National Geographic : 1976 Apr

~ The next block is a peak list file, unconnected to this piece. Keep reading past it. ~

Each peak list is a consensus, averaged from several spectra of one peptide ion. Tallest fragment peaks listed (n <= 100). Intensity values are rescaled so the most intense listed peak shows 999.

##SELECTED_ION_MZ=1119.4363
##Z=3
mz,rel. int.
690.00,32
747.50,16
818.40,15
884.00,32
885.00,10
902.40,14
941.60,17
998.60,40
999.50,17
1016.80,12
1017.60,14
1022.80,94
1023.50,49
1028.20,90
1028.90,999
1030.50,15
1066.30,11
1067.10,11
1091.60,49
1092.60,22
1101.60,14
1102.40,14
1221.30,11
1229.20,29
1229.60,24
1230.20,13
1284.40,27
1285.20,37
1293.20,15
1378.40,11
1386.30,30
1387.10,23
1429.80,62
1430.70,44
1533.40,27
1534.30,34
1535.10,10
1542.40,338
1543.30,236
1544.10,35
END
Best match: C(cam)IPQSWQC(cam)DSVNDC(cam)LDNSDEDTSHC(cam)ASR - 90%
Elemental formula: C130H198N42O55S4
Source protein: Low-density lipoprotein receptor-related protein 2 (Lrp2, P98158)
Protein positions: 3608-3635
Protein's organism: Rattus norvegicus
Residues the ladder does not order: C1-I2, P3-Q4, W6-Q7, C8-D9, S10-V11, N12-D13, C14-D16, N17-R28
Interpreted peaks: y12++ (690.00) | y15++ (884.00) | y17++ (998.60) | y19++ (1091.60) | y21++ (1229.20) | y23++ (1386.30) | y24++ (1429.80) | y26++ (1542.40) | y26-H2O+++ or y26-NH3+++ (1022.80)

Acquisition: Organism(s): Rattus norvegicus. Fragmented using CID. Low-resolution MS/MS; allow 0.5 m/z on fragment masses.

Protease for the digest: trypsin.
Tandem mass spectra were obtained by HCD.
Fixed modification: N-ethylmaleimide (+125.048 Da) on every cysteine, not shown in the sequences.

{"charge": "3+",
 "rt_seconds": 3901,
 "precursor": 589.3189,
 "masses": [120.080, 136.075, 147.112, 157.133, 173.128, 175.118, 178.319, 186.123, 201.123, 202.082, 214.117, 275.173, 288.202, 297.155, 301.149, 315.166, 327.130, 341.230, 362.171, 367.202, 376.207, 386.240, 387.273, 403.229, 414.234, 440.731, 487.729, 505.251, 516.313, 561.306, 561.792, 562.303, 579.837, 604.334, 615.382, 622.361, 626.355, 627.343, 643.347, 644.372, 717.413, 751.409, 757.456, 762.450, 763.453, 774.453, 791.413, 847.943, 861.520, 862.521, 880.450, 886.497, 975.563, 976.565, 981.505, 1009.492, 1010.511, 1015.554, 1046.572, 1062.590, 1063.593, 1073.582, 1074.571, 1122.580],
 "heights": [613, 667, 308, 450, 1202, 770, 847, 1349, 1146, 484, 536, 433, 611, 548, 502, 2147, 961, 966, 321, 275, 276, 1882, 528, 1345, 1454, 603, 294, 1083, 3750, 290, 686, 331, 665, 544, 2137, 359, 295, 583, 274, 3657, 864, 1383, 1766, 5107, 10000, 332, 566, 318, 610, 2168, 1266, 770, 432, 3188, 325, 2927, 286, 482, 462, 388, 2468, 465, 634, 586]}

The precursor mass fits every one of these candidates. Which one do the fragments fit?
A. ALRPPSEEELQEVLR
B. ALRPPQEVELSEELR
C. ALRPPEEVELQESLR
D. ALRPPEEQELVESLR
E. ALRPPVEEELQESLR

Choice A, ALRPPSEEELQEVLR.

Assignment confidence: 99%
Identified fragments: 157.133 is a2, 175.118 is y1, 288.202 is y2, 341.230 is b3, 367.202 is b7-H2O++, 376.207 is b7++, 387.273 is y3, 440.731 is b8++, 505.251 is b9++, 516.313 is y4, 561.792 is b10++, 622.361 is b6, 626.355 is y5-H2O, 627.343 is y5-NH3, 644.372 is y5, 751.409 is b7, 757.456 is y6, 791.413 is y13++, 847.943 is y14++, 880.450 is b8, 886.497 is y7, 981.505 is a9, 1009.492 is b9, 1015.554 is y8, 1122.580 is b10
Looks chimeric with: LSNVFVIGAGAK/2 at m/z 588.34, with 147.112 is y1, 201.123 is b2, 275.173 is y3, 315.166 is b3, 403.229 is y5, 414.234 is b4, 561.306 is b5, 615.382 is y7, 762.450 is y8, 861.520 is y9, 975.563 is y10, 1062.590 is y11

clearing land. "We protect our people with heavy suits and veils. But it is so hot, the people take them off. This is how they are killed. Bees make land clearing expensive. The workers demand more money." Honey Hunters' Defense: Alcohol Oddly, the African bee has brought to northern Brazil one of the most primitive forms of livelihood: A number of peasants have become meleiros-wild-honey hunters. Francisco Soares da Costa (page 500) lives in grim poverty with at least a dozen children and grandchildren in a mud hut near Aracati. He explained how, during the four-month honey season, he uses smoke to chase the bees away from their nests long enough for him to extract their honey. Often meleiros begin their day by drinking. Alcohol, they allege, counteracts the forty or more stings they receive going after a colony. "Sometimes my husband comes home stung so badly he has fever all night," Francisco's wife, Maria, told me. For his efforts Francisco harvests some 130 gallons of honey a season. He can sell that for about 100 dollars-most of his income for the year. Francisco's hardships so moved Bianca that as soon as she returned from Brazil she sent him a bee suit. As the wild bees have moved northward, the perils have subsided in southern Brazil, where stories of terror and stinging death are now largely memories. Commercial beekeep ers have moved their hives far from populous areas. Many wild colonies have been eradi cated. And, as the Africanized bee has con tinued to cross with the European, the former has grown markedly less aggressive. The cooler climate, also, may have helped tone down its temper. Many beekeepers now praise the very bee they cursed five years ago. They have dis covered that some African genes are good for honey production. "The Africanized bee is the only one I want now," said Dr. Paulo Sommer, president of the Beekeepers' Association of Parana. "It gives me twice as much honey." Thus the Africanized bee promises to be come a new resource not only for Brazil, but also for many lean and hungry lands through out the tropical and subtropical world. But it can still be aggressive. The beekeep ers usually wear bee suits and veils now and practice continual genetic selection. When ever a hive becomes overly aggressive, the beekeeper replaces its queen with a gentler one. The apiary queens often mate with Africanized drones from the bush, and after several generations the African traits fre quently build up too strongly. Africanized bees are physically almost identical to European bees, yet even my un trained eye could tell that the bees in Dr. Sommer's apiary, like all bees in Brazil Flower-bright boulder proclaims a "City of the Bees" (right), a Brazilian apicultural center near south-coast Florian6polis de signed to encourage beekeeping. In northern Brazil a veiled and canvas-covered doll used in teaching bee-protection techniques in trigues a young visitor (left). Despite incon venience in handling high-strung swarms, apiarists recognize the higher honey output of Africanized bees. They sometimes double the amount made by European strains. Hives at the bees' point of origin in southern Brazil become gentler with succeeding gen erations, a possible effect of the crossbreed ing programs that eliminate the fiercest swarms. Barriers of cold in the United States may halt the northward spread of the easily provoked insects; Africanized bees winter poorly in low temperatures.